Examples of experimental melting profiles are plotted in Figure 2 for DNA–DNA and LNA–DNA duplexes. Melting profiles of all duplexes displayed single, cooperative transitions. Heating and cooling melting curves were reversible confirming that transitions were at equilibrium. Figure 2 illustrates that introduction of LNA modifications stabilizes the perfectly matched duplex more than the mismatched duplex (compare differences between 1p, 1m and 2p, 2m curves), which results in improved mismatch discrimination potential. Melting temperatures of more than 300 duplexes were determined and are reported in Tables 1 and and22 and in the Supplementary Data. Mismatch discrimination varies with position of LNA residues and base identity. Significant differences were observed. For example, comparison of Sets 1DNA and 1T in Table 2 shows that LNA modifications increase ΔmdTm value of an A•A mismatch from 8.4 to 12.3°C, while discrimination of a G•T mismatch decreases from 6.3 to 5.5°C.
Comprehensive analysis of discrimination for 12 kinds of mismatched base pairs is presented in Figure 3 where differences of mismatch discrimination between LNA-modified [ΔmdTm(LNA)] and unmodified DNA [ΔmdTm(DNA)] probes are graphically displayed. Neighboring bases can influence discrimination. The majority of mismatches exhibit positive or insignificant differences of ΔmdTm(LNA) − ΔmdTm(DNA) values, indicating that the addition of LNA bases either improves mismatch discrimination or is neutral. An important exception is the G•T mismatch where LNA modifications of guanine (at the mismatch) or even at neighboring residues are detrimental and decrease mismatch discrimination. This problem can be minimized if G•T mismatch assays are designed to detect the complementary strand, where the LNA probe contains the thymine residue of the mismatch. Alternatively, LNA nucleotides can be introduced two or more bases away from the mismatch guanine residue where they would at least not worsen mismatch discrimination.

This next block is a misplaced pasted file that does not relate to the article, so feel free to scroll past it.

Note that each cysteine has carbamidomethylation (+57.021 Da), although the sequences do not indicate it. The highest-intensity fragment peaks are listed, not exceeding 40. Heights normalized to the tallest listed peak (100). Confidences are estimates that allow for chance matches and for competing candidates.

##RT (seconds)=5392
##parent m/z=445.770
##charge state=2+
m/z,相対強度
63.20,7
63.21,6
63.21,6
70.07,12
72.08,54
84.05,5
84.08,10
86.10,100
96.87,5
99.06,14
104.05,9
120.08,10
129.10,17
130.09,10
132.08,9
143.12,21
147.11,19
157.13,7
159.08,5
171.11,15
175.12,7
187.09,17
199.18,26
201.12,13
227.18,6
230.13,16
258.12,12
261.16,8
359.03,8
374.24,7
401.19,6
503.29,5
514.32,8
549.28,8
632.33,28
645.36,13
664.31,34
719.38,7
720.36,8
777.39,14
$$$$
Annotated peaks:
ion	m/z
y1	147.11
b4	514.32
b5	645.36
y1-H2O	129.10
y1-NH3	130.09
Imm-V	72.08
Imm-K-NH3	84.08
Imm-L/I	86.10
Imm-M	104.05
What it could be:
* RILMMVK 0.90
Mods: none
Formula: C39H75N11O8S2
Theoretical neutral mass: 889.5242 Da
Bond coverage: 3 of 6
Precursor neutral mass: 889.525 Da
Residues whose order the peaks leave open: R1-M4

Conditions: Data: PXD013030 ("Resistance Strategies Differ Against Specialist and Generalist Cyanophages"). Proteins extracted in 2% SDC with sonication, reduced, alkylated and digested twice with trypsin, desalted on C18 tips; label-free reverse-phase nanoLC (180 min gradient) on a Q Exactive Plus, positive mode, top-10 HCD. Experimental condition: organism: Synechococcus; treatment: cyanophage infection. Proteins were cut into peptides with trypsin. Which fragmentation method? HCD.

To find the best modification pattern, Set 1T (triplet of LNA bases), 1M (LNA only at the mismatch site) and 1NN (LNA at nearest-neighbor bases) were compared (Figure 3A and Table 1). The largest ΔmdTm(LNA) − ΔmdTm(DNA) differences are consistently seen in the 1T Set. When the LNA triplet at the mismatch site is reduced to doublets (Sets 1MA and 1BM), the discriminatory power is generally reduced compared to the 1T Set. When only the mismatched nucleotide is LNA-modified (Set 1M), the best discrimination is achieved when the LNA-modified bases are purines. If nearest-neighbor residues are LNAs (Set 1NN), the largest discriminatory power is observed when probes contain a pyrimidine base at the mismatch site. These results agree with the genotyping study of Chou et al. (4), which employed LNA probes to detect a C•A mismatch resulting from 1691G > A mutation in the Factor V Leiden gene. They reported that LNA probes exhibited the highest discriminatory power when a nucleoide flanking cytosine residue of the mismatch site was modified. Examination of Sets 2T, 2M, 2MA and 2NN gives similar results (Figure 3C and Table 2) in spite of the fact that probes for these Sets employ a different sequence. The triplet LNA design (Set 2T) again has the highest discriminatory power. Mismatch discrimination for Sets 2M and 2NN follows similar dependence on purine and pyrimidine bases, although Set 2NN also shows improved mismatch discrimination for some purine mismatches. Therefore, with the exception of a G•T mismatch, the best discrimination is achieved with probes containing a triplet of LNA-modified nucleotides where the middle base of the triplet is at the mismatch site.